If anything has been made apparent by the response to a leaked memo reportedly circulated by the U.S. Department of Health and Human Services months ago, it’s that cis people know next to nothing about trans people.
Yes, HHS’s moves to accept only what it considers biological gender as grounds to gut Title IX and other anti-discrimination ordinances will be a major step backward for transgender rights—the few that we even have. But to be truly surprised by this legislation, cis people must have slept through every moment leading up to this announcement. In this century, transgender people in most states can still be fired for who we are, almost a fifth of us have been homeless at some point in our lives, and just as many have been denied medical care just for being trans. And for trans people with disabilities, the refusal to officially codify and otherwise recognize our genders as simultaneously self-determined and legitimate can put our health and lives in even greater danger.
I live with Systemic Lupus Erythematosus. If there’s an office plague going around, I’ll get it first, worst, and longest. I’m in some form of pain every hour of every day, and I will require life-sustaining medication forever. Like many people with lupus, I see a rheumatologist for my disease care—a pricey specialist that requires a referral to acquire and quarterly blood tests. Just three month’s worth of tests costs thousands of dollars.
I spent my late teens and early 20s working a job that required me to perform a gender that was not authentic to me in order to stay employed. So I was relieved when I found a very queer nonprofit opportunity. I looked forward to having insurance, helping LGBTQ folks, and dressing in ways that conformed to my gender for the first time in my professional life.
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During my new employee onboarding meeting, I struggled to choose which gender marker was best. I asked my human resources manager, who told me to pick whichever fit most closely. I didn’t (and don’t) see how my gender is relevant to any insurance proceeding, but I selected the “M” box. Soon, I had insurance and was depositing a portion of my pre-tax income into a health spending account. The setup seemed simple enough.
Or at least it did until I showed up at an appointment for my primary care physician (PCP). I had set the physical weeks in advance; without my PCP’s approval, insurance would no longer pay for me to be seen by specialists. Now, my PCP was refusing to see me. Without access to specialists, I can’t get prescription renewals for my life-sustaining medication. And I began to run low on Azathioprine, the medication that decreases my inflammation enough to make me consistently ambulatory.
With time running out and my mobility in peril, I walked into my PCP’s lobby in a huff. I sharply explained my issue: how I wasn’t being seen despite long-standing appointments, no one would renew my medications—it was as if not even medical professionals gave a damn whether I lived or died. The intake associate took small notes on her clipboard, before ferrying my message into the windowless backrooms of the hospital. She was gone for ages; I felt triumphant for having taken a half-day off rather than attempting to dash back to work after what would no doubt be an emotional experience for me.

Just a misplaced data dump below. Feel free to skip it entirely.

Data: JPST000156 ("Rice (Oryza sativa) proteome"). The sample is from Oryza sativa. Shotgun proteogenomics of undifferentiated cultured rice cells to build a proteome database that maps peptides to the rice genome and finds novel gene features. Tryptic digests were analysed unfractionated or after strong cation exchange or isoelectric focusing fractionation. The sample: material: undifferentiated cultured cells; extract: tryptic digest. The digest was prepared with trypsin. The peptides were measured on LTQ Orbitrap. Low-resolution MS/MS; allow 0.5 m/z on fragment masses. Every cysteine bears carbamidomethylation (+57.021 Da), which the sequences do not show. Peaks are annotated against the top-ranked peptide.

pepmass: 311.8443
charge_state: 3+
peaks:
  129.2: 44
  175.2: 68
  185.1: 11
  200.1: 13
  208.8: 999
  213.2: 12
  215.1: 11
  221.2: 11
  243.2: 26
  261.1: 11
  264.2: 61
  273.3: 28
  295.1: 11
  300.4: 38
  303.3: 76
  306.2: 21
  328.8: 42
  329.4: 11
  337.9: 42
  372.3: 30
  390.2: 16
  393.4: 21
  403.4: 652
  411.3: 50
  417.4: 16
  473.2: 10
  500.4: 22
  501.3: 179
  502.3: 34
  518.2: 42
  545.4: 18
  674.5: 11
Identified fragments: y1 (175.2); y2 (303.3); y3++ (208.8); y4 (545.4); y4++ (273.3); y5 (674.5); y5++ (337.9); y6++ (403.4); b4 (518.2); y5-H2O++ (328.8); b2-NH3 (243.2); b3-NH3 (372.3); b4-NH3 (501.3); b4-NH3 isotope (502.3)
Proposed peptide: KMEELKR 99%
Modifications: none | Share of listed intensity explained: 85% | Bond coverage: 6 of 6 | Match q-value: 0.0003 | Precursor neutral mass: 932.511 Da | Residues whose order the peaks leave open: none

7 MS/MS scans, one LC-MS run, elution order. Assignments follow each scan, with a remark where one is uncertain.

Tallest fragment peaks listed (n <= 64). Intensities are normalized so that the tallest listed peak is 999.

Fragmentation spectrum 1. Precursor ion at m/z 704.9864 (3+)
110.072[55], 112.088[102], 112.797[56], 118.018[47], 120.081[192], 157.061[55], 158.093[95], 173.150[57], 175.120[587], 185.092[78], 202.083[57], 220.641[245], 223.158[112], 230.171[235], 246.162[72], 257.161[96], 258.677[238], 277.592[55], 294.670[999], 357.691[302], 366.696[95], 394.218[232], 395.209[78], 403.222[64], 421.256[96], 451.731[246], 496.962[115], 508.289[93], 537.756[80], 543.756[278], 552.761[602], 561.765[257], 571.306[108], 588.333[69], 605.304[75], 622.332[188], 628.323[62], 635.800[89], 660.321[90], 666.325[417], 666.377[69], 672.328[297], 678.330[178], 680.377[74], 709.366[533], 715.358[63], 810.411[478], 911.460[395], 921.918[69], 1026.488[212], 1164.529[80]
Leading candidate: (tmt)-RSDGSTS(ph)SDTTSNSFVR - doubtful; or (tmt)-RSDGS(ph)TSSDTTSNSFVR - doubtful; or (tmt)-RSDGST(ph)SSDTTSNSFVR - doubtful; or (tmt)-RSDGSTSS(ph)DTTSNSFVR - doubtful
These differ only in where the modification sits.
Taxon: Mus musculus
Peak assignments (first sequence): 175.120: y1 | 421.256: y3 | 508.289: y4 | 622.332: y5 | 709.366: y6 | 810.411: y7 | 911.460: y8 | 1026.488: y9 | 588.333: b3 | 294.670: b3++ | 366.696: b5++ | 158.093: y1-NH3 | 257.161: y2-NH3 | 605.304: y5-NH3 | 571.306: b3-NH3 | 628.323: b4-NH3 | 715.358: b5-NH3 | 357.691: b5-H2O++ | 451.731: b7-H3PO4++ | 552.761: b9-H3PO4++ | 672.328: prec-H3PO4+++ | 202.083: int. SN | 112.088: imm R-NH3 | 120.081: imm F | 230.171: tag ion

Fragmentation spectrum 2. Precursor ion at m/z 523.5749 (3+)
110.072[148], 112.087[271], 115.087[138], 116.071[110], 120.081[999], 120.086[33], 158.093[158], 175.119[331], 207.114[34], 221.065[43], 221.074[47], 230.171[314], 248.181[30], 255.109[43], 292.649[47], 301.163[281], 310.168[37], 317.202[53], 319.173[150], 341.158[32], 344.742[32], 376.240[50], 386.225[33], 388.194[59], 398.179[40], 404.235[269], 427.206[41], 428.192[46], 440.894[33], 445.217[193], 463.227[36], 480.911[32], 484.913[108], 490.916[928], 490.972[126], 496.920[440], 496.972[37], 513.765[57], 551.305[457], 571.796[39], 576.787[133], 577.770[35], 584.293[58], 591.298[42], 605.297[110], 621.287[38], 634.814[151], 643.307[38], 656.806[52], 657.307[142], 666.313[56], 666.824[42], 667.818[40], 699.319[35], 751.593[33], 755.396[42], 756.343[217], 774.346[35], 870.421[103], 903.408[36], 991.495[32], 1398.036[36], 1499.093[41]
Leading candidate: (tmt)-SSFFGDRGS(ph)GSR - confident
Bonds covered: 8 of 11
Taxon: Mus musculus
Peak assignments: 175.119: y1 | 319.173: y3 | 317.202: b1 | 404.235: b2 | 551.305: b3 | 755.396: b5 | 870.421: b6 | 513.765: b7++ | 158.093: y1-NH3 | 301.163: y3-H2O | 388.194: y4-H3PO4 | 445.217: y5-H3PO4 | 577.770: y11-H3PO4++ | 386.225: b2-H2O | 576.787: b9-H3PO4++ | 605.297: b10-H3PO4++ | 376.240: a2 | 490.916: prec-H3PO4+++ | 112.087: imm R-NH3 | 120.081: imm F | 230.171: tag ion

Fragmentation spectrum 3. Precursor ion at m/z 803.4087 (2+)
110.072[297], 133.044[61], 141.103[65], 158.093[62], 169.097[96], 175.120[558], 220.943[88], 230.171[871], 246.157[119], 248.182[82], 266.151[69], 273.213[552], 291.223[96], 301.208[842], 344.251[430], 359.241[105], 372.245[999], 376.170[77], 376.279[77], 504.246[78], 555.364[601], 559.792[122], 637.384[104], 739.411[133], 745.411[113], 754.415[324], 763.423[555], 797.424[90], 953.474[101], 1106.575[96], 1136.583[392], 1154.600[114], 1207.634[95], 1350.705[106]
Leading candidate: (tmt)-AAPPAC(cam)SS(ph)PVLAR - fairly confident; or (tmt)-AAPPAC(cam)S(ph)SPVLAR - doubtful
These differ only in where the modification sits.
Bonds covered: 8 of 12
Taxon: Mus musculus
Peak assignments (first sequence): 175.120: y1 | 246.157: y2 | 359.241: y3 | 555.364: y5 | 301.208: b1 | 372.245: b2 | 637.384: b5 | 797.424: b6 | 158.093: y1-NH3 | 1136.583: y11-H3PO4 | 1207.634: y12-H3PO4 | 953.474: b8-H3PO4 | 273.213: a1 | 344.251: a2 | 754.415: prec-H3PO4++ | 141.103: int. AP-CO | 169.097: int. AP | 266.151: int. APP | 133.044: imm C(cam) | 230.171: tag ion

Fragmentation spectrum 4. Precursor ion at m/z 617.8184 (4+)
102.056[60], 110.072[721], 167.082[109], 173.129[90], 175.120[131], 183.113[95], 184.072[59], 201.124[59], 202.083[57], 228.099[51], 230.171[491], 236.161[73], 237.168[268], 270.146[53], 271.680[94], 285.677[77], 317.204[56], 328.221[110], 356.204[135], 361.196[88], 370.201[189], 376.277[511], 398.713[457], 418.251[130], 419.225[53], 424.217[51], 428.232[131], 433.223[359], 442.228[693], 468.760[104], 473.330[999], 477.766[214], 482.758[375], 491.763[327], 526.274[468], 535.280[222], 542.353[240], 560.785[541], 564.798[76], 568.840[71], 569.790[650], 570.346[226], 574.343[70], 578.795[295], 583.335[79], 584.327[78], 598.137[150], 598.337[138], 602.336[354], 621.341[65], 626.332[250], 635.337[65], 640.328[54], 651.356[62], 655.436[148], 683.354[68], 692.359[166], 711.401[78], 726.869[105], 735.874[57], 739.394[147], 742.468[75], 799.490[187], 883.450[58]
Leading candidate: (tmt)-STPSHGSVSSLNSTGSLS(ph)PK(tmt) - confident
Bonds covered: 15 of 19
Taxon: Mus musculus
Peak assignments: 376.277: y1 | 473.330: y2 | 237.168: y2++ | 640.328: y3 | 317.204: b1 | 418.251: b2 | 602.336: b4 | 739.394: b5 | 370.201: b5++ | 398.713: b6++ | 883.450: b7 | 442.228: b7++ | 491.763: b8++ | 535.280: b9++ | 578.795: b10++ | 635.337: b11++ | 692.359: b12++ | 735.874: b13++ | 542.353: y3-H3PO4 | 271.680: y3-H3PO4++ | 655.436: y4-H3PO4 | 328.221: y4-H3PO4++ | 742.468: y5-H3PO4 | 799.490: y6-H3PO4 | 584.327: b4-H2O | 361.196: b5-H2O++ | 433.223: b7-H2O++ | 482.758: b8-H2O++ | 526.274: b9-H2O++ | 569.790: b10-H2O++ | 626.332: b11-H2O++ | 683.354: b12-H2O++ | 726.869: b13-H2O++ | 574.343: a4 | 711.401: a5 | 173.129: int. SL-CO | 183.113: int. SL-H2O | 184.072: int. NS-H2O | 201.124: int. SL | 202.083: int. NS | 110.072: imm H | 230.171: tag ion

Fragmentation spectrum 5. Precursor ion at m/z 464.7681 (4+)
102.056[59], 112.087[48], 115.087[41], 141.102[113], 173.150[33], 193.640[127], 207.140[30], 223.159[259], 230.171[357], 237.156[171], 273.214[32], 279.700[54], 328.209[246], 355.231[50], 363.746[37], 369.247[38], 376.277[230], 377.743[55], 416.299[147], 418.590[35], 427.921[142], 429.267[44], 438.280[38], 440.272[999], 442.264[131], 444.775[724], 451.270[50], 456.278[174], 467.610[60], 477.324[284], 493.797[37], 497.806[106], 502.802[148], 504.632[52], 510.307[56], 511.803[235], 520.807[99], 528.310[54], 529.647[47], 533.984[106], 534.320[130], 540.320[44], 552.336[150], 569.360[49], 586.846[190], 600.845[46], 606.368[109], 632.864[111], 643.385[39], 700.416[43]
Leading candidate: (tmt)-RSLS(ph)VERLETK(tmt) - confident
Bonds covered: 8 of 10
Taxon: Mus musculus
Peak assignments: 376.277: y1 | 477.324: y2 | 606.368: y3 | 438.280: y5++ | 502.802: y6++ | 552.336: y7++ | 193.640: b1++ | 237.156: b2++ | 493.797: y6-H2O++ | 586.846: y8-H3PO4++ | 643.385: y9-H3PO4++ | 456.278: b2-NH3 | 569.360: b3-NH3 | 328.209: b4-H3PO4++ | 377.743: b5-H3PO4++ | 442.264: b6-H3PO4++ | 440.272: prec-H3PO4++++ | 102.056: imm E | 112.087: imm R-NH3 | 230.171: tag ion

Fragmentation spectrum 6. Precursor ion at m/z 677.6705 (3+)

The intake associate returned to her desk and summoned me with flattened lips and a wave of her hand. “Your insurance has an ‘M’ on it and the rest of your paperwork doesn’t. That’s why we haven’t been taking it,” she told me in a true whisper, as though it was an embarrassing mistake made by an incompetent superior. “When you get that straightened out with the insurance company you can come for your appointments here again.” And I’m sitting there in front of her thinking, Why the fuck didn’t anyone just say that before now? Why did I have to beg for such a simple answer? Was having an “M” instead of an “F” on a form really enough of a reason to keep a sick person from obtaining necessary medication? I can’t fathom why my gender marker is relevant to their administrative processes at all.
The fact that I was denied medical care for over six months because I selected a more appropriate gender marker on my employment forms tells me that cis people would rather I languish than be myself. It’s not the first or only time I’ve gotten this message about my humanity, and the Trump administration’s proposed revisions are just an extension of that bias.
Online and in person, there are many who think that attacks on tiny minority groups are a decoy to distract from some broader, dreadful threat to come. This ignores the ways that attacks on trans and queer people rally so-called cultural conservatives to more right-wing positions. Gender and sexual minorities make excellent targets for the sort of harassment that brings bullies together, from the schoolyard to the Senate.
The laxness with which cis people have told trans people not to be afraid of these proposed changes is as concerning to me as the potential results of such rollbacks. They traffic in the same lolling misinformation as the HR manager whose hippy-dippy advisement cost me hundreds of dollars in medical bills and hours on the phone with medical and insurance providers. They seem to think that transition is as easy as checking a box—that the world has bent towards trans rights and equity, and so there is no longer a need to protect trans people.
It is not. It has not. And if cis passivity in the face of major threats to transgender people’s right to exist stays as pervasive as it is today, then the only allies trans people have are ourselves, our wits, and our resilience.